Growth with time zone differences
In other words, due to the communications revolution, time zone differences may become a primary driving force behind business services trade.2 It is increasingly recognized that the rapid growth of India is attributable to this kind of business service trade utilizing time zone differences.3 Related to these phenomena, Marjit (2007) examined the role of international time zone differences in a vertically integrated Ricardian framework. It has been shown that time zone differences emerge as an independent driving force of international trade besides taste, technology, and resource endowment.4 Yet to be determined is the dynamic effect of this kind of intermediate business services trade utilizing time zone differences. Based on casual empiricism, we believe that time-saving technological improvements (e.g., the utilization of communications networks such as the Internet) can trigger a series of events that leads to a permanent increase in productivity. In the existing literature on growth and trade, however, relatively few attempts have been made to address the effect of time zones on growth. This seems to suggest that the focus on trade involving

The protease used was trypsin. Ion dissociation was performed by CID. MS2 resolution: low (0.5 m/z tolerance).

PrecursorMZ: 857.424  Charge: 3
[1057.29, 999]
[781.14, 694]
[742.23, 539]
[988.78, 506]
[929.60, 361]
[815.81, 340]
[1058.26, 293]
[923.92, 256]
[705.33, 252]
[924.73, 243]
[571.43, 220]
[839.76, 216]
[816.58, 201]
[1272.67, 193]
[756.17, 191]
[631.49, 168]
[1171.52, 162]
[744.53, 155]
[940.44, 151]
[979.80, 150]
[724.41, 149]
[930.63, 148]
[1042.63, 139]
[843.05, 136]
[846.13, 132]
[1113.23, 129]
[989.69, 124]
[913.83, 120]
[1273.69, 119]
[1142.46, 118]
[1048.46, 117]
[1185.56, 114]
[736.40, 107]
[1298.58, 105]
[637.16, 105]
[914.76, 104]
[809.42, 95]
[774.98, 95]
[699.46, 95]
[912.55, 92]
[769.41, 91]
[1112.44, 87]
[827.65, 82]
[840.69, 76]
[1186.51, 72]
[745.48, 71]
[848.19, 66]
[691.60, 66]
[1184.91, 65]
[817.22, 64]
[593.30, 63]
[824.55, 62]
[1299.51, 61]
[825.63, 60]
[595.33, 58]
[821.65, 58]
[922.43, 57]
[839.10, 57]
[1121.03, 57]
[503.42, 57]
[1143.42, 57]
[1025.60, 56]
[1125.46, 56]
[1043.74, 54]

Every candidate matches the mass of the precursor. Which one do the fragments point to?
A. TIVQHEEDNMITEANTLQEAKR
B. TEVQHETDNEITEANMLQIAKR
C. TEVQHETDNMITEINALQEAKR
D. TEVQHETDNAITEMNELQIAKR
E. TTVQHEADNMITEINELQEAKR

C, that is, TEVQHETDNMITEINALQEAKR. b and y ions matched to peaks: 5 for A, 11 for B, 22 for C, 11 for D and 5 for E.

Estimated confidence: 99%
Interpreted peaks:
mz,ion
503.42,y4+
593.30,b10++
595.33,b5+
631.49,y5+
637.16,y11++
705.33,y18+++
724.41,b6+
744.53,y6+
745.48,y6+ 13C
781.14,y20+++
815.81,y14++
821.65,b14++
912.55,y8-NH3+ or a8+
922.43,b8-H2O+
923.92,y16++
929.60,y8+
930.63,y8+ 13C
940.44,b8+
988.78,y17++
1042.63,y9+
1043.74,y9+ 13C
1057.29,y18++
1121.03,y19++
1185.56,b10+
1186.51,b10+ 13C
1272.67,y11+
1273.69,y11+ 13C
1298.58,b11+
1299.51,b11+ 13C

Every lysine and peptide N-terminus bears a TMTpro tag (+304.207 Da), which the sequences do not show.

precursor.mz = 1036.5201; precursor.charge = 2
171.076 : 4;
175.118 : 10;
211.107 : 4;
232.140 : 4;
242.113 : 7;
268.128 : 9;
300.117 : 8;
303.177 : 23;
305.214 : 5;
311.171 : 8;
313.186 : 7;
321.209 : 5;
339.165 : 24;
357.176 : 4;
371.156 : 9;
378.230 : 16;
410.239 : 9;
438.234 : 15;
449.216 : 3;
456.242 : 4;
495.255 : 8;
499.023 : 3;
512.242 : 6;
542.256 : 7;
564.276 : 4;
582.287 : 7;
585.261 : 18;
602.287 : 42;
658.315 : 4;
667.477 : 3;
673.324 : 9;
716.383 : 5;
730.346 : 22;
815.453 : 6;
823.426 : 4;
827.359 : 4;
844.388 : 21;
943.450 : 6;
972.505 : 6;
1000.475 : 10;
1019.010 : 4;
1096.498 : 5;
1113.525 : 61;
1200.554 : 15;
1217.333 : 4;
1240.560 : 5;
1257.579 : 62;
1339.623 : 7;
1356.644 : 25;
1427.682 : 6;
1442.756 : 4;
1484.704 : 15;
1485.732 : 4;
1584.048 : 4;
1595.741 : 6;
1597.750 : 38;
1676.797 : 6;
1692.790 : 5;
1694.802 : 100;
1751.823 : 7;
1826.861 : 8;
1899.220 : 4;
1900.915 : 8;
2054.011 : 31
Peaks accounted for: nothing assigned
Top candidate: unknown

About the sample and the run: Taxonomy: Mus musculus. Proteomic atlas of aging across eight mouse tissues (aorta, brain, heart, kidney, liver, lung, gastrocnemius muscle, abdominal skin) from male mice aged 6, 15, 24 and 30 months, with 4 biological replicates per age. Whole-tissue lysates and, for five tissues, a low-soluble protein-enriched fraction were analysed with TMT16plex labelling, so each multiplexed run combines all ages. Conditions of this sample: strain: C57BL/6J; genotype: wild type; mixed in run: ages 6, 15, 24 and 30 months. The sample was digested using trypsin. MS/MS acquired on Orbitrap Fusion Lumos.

different time zones should be accompanied by a focus on its effect on growth. The main purpose of this study is to illustrate, with simple growth theory, how a time-saving improvement in business services trade benefiting from different time zones can have a lasting impact on productivity. For these purposes, following Acemoglu and Ventura (2002), we propose a simple two-country AK model of intermediate services trade that captures the role of time zone differences.5 Two countries (Home and Foreign) are assumed to be located in different time zones and there is no overlap in daily working hours. The key assumption is that domestic business services production requires one workday and that products are ready for sale after one workday: the delivery of domestic business services involves significant costs in terms of delay. In contrast to this, the utilization of communications networks allows for production in a foreign country where non-overlapping work hours and business services trade via networks enable a quick delivery and low shipping costs. For these reasons, imported services whose production benefits from time zone differences provide higher value than domestically produced services. Although this assumption is at odds with that of the standard model with trade costs, it captures the idea that final good producers would like to have services sooner rather than later.6 Based on the model outlined above, this study shows that an acceleration in intermediate business services trade using different time zones can have a permanent impact on productivity. The structure of this chapter is as follows. In section 11.2 we present the basic model. The impact of a time-saving technological improvement on growth is considered in section 11.3, followed by concluding remarks in section 11.4.